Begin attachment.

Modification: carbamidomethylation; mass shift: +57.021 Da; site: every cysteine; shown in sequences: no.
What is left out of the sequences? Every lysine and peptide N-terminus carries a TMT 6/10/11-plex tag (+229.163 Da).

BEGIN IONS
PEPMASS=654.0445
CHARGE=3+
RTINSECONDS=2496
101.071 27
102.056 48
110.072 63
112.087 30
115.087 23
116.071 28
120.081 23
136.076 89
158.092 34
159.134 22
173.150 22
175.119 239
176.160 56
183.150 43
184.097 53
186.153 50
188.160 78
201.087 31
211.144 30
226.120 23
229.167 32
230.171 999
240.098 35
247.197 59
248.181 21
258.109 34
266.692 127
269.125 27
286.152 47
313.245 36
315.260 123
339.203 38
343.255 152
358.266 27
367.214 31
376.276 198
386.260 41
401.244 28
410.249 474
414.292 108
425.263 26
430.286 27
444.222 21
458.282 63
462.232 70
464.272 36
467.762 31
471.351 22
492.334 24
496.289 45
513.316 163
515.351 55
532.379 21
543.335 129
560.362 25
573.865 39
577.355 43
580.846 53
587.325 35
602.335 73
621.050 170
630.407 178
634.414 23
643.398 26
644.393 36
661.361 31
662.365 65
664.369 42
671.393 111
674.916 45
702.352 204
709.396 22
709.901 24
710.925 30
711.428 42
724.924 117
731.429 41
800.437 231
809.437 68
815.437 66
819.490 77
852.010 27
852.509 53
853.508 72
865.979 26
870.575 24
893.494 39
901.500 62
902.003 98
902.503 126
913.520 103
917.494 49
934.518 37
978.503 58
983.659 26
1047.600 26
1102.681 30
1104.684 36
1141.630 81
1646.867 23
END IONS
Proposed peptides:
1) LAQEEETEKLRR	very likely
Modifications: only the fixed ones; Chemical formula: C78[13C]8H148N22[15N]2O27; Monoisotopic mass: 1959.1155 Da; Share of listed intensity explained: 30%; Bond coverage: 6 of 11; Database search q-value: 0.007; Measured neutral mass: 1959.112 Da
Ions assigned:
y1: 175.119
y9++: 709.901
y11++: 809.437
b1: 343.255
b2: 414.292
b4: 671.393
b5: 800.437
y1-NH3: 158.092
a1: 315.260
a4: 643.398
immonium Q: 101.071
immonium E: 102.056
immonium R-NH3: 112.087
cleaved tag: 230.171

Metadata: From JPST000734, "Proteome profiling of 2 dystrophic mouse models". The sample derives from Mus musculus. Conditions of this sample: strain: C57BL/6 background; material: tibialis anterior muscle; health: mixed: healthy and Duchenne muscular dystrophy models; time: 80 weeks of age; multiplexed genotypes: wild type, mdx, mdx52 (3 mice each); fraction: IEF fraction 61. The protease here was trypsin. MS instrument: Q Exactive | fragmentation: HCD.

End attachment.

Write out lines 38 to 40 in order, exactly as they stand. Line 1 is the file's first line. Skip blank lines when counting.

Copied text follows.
339.203 38
343.255 152
358.266 27